Taxpayers may be confused by the proliferation of Internet sites that contain some form of the Internal Revenue Service name or IRS acronym with a .com, .net, .org or other designation in the address instead of .gov. Since many of these sites also bear a striking resemblance to the real IRS site, taxpayers may be misled into thinking that the site they have accessed is indeed the official IRS government site. These sites are not the official IRS Web site and have no connection to the official IRS site or to the IRS.
“There is one legitimate IRS site: IRS.gov,” said IRS Commissioner Mark W. Everson. “Always check carefully and make sure you know what Web site you are using.”
Because .com, .net and .org are such common parts of Internet addresses, taxpayers may automatically or inadvertently type these extensions, instead of .gov, into the address line of their Web browser when trying to find the genuine IRS Web site.
Following recent concerns that Internet sites may be causing confusion among taxpayers, the IRS is working with the Treasury Inspector General for Tax Administration on this matter. TIGTA has authority to review issues protecting the integrity of tax administration, including impersonation of the IRS. The IRS and TIGTA are committed to ensuring that taxpayers are not misled.
Although the IRS Web site offers interactive features, the tax or private financial information that these features ask the taxpayer for is extremely limited. The IRS reminds consumers who access unfamiliar sites, or sites they have never dealt with before, that they should never reveal any personal or financial information, such as credit, bank account or PIN numbers, without verifying the validity of the site.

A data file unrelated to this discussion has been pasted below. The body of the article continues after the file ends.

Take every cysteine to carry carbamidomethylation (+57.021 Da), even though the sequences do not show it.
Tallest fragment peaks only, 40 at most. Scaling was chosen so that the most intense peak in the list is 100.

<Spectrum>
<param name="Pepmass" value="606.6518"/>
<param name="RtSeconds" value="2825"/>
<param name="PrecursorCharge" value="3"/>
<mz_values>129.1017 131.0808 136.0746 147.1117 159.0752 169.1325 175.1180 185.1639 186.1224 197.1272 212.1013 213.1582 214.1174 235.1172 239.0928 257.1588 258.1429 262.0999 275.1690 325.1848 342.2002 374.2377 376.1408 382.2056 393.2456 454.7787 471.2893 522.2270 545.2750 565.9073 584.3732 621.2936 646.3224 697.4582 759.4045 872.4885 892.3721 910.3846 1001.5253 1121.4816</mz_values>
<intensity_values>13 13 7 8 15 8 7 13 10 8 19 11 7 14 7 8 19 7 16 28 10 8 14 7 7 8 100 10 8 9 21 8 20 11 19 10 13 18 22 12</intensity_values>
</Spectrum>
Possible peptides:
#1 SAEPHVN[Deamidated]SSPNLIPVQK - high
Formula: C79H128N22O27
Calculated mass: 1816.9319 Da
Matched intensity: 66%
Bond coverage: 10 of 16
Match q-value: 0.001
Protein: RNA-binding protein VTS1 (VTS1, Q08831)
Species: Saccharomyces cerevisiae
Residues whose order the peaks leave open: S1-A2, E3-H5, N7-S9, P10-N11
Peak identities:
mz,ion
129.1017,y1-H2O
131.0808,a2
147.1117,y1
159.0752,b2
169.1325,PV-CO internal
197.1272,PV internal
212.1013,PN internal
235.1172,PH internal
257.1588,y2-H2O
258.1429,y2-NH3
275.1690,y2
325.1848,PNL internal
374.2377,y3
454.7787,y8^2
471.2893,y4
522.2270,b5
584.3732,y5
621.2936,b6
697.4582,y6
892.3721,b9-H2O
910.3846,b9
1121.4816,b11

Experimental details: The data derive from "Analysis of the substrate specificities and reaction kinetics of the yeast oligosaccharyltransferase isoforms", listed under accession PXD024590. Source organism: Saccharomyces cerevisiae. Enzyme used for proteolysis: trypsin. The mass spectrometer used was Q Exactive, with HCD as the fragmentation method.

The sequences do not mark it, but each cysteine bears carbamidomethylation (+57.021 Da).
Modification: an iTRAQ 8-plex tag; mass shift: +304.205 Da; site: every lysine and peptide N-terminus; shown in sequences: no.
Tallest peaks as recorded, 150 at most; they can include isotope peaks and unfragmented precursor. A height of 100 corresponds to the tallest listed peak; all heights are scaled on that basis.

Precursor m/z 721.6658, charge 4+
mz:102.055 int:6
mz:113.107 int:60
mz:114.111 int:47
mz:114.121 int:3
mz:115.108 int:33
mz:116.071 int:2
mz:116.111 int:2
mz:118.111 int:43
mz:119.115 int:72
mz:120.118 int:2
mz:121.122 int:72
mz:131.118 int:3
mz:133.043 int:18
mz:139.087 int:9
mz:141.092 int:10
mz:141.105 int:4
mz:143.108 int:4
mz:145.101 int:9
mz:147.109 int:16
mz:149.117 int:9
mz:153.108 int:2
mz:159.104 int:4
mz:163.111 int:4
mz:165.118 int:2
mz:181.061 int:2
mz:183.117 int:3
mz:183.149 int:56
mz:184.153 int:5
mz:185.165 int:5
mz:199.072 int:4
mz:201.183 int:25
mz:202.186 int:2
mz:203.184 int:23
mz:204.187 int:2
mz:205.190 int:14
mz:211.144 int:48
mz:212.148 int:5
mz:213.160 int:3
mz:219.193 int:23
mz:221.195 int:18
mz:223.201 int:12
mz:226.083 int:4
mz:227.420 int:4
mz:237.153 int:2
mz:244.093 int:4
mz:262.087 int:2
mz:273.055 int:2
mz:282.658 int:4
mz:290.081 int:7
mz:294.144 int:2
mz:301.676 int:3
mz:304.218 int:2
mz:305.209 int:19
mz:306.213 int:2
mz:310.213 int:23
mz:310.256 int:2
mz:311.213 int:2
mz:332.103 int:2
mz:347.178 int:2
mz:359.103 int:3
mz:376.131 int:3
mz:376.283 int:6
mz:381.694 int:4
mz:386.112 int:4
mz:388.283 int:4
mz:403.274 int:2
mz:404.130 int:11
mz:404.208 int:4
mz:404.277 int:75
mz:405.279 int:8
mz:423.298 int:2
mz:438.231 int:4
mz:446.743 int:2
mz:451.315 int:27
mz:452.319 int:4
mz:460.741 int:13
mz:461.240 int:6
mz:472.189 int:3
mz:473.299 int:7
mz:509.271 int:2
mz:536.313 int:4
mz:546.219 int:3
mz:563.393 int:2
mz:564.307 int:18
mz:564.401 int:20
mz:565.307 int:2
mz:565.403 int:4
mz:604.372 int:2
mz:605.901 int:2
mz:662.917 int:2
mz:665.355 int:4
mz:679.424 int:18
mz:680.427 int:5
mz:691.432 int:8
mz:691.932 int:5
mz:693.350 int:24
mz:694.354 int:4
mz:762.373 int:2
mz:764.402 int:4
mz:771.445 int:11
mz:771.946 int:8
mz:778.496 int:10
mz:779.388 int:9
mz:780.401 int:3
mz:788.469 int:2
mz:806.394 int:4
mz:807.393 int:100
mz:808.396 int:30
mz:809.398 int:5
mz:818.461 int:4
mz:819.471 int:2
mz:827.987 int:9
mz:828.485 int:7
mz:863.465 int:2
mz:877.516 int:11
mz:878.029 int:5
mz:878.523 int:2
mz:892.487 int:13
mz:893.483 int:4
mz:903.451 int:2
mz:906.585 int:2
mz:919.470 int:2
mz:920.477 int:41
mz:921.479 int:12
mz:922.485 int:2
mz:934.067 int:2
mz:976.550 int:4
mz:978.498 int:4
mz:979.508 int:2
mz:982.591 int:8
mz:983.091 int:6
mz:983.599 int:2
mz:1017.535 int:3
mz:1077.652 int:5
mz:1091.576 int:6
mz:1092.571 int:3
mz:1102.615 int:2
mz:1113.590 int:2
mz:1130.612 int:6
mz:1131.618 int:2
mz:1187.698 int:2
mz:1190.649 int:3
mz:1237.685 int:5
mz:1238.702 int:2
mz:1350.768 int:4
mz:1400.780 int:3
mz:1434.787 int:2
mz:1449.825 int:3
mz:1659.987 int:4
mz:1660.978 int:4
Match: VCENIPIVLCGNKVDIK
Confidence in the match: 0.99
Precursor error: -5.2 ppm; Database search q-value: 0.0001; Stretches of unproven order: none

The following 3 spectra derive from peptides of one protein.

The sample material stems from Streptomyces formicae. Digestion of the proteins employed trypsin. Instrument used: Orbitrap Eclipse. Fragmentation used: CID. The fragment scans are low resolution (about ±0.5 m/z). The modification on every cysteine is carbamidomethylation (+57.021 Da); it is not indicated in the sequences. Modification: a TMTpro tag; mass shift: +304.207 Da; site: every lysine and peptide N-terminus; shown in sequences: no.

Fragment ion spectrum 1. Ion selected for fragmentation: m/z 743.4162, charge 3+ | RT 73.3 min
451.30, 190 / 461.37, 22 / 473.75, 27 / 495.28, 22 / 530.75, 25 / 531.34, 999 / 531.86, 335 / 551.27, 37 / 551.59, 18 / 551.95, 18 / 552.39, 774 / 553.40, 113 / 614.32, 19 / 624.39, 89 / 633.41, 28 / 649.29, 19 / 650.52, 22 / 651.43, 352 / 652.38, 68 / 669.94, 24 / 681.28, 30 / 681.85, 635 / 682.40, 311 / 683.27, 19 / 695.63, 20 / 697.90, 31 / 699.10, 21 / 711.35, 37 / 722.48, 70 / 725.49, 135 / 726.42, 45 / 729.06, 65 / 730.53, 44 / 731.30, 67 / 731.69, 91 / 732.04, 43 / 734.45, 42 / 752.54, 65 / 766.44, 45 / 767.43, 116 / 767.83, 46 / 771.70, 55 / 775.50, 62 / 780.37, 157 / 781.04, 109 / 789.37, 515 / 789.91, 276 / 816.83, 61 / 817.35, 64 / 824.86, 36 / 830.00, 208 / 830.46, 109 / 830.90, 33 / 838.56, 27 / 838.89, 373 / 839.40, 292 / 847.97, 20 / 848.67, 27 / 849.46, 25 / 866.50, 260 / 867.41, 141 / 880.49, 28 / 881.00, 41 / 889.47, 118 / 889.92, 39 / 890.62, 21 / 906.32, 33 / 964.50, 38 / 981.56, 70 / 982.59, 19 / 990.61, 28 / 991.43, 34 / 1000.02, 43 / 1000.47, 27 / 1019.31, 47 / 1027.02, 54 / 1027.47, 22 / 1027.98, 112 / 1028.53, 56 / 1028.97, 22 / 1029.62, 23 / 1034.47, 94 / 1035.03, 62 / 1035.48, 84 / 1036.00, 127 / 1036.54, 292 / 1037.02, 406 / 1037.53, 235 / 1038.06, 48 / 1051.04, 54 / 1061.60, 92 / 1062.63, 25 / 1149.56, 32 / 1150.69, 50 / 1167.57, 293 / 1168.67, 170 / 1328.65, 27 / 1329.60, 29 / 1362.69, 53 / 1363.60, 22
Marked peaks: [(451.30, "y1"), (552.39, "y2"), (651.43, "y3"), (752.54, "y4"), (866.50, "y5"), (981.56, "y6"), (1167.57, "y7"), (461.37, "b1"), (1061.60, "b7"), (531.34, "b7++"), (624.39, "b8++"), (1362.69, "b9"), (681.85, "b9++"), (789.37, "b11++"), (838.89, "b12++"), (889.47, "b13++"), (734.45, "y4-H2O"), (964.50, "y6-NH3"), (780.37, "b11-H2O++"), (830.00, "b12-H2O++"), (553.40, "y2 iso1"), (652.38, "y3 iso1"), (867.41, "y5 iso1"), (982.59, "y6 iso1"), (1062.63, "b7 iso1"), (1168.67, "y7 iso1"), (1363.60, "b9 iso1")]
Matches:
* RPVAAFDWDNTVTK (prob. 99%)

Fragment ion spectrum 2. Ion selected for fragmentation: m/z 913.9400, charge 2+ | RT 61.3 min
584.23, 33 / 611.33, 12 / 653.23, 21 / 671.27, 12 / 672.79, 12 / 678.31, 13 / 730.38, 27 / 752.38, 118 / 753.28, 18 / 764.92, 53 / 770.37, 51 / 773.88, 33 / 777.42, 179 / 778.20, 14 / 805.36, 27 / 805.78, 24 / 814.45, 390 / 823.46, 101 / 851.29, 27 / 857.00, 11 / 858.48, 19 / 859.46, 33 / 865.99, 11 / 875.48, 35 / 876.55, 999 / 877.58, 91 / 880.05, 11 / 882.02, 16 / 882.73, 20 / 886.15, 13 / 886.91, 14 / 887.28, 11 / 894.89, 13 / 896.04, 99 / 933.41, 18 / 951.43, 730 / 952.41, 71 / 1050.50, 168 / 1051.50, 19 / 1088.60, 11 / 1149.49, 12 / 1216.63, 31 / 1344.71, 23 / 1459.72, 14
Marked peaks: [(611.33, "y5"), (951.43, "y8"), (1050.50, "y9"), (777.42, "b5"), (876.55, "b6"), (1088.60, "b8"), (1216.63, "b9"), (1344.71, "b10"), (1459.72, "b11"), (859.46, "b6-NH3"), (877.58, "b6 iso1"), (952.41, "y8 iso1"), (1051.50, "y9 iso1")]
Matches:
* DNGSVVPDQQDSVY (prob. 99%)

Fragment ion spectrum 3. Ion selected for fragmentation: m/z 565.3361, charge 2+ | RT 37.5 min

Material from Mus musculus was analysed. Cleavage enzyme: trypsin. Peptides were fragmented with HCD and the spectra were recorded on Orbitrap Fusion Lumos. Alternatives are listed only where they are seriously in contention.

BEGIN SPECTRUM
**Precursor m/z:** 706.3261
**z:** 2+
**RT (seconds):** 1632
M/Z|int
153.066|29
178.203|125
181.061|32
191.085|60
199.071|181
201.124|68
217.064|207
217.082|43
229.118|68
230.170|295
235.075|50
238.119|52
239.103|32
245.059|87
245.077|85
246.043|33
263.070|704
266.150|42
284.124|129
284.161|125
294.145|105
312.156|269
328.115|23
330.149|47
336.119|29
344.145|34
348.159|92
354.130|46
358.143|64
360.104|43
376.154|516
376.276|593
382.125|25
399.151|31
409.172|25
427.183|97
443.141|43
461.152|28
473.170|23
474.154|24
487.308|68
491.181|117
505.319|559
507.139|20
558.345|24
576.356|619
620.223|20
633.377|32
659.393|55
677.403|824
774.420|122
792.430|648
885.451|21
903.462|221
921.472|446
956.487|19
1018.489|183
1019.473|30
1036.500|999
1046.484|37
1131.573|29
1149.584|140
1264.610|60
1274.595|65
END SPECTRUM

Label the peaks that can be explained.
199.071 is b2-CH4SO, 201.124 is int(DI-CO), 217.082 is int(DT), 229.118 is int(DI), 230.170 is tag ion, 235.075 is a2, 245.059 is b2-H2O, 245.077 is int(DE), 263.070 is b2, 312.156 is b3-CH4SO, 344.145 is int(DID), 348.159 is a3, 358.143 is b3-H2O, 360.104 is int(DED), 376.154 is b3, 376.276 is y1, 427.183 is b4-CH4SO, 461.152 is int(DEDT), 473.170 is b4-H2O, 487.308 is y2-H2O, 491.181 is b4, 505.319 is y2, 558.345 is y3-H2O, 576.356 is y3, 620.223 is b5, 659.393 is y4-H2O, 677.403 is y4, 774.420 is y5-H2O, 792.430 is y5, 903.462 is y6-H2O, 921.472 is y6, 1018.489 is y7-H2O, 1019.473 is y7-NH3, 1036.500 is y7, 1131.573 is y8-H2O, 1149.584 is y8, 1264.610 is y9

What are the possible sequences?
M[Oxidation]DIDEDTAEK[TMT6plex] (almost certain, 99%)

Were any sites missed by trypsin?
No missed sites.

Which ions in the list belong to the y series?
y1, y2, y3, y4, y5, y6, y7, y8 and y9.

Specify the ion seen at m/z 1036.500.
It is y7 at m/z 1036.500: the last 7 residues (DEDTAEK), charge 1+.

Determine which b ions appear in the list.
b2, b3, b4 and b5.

The IRS also reminds consumers to be alert to an on-going Internet scam in which consumers receive an e-mail informing them of a federal tax refund. The e-mail, which claims to be from the IRS, directs the consumer to a link — often a Web site resembling the IRS Web site — that requests personal and financial information, such as Social Security number and credit card information.
This scheme is an attempt to trick the e-mail recipients into disclosing their personal and financial data. The practice is called “phishing” for information.
The information fraudulently obtained is then used to steal the taxpayer’s identity and financial assets. Generally, identity thieves use someone’s personal data to steal his or her financial accounts, run up charges on the victim’s existing credit cards, apply for new loans, credit cards, services or benefits in the victim’s name and even file fraudulent tax returns.
Taxpayers who receive an unsolicited e-mail purporting to be from the IRS should never click on any links in the message, open any attachments or provide any personal or financial information to the sender.
EDITOR'S NOTE: A disclaimer by one of these sites states,"This site is not affiliated with the IRS website, the United States Internal Revenue Service or any state revenue or taxing agency. Copyright © 2006/2007 Internet Revenue Services, Inc. IRS.comTM claims, in providing tax information about irs tax forms, internal revenue service, state taxes, tax software, income tax preparation, tax refunds, and irs e-file, to be the "#1 Independent Tax Source on the Net." While no obvious advertising is noted, a link on their website connects to LinkConnector, an affiliate marketing network through the use of a cookies enabled program that is compensated by a network fee paid by merchants based on successful affiliate referral. While all this may sound complicated, what it seems to mean is that through the use of the IRS name, IRS.comTM is attracting a high volume of visitors in order to get more exposure for this marketing program. You might want to delete your cookies, if you have them enabled (go to tools, Internet options on a PC).